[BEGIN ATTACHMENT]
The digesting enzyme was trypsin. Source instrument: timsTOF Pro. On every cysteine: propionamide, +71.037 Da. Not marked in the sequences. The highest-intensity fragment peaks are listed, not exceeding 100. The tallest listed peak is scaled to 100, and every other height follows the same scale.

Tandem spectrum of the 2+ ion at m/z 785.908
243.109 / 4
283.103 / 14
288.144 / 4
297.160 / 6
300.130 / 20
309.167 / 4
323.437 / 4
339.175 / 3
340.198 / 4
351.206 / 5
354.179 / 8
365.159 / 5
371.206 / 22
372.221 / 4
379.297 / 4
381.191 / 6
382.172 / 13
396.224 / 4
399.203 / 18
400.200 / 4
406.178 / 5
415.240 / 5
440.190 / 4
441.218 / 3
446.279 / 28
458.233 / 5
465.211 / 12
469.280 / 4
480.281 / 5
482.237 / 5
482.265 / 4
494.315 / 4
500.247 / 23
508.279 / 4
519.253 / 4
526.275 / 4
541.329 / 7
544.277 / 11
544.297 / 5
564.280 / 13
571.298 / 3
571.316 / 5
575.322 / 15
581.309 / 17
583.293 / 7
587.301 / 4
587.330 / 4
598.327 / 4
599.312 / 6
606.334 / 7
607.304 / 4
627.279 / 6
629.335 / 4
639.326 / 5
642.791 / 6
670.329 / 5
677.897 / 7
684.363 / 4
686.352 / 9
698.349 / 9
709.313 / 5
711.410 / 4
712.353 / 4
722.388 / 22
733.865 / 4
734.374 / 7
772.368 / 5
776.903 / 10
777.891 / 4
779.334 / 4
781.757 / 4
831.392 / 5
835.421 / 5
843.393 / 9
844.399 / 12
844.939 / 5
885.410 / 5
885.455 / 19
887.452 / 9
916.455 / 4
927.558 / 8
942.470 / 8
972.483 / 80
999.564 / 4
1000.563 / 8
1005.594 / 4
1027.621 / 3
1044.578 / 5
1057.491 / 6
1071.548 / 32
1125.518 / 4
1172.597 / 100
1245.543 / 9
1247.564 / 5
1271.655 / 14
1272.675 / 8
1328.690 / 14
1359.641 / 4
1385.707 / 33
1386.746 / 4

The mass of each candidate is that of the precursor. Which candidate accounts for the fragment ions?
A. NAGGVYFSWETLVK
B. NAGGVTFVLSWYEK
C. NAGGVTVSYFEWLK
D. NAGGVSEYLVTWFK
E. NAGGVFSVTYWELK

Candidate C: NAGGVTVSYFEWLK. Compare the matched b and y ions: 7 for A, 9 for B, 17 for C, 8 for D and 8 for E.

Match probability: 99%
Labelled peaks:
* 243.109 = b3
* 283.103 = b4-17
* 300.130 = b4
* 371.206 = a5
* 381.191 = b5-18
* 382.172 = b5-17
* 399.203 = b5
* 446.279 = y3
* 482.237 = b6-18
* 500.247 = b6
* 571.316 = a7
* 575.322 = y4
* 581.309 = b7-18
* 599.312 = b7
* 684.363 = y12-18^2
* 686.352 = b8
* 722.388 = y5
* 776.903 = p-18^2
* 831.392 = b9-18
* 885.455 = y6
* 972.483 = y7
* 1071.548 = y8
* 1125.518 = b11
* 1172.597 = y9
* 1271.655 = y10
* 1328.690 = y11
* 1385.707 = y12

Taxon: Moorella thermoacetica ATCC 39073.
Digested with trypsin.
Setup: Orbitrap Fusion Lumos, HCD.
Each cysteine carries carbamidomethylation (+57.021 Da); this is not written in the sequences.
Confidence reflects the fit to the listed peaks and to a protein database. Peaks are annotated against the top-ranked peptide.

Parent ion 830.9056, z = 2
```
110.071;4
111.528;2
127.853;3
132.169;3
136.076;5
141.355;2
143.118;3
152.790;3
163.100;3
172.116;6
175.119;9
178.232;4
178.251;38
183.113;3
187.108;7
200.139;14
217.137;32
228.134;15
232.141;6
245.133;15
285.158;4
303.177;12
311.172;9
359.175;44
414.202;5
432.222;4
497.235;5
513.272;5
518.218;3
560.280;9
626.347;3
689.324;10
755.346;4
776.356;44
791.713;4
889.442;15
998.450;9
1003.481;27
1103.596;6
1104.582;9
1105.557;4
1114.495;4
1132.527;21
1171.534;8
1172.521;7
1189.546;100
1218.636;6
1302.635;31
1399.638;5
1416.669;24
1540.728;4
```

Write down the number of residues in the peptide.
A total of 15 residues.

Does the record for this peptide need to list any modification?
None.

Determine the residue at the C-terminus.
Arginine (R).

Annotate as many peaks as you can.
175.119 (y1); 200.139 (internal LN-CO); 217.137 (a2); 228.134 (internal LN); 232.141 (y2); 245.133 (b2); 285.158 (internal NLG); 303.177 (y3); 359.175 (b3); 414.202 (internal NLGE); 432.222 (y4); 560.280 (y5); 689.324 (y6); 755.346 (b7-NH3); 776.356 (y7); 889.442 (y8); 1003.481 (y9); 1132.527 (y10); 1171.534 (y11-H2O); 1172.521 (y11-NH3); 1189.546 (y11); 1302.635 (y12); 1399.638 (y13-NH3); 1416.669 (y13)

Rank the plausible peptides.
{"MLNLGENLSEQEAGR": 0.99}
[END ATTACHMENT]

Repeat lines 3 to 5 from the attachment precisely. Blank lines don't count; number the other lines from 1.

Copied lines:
243.109 / 4
283.103 / 14
288.144 / 4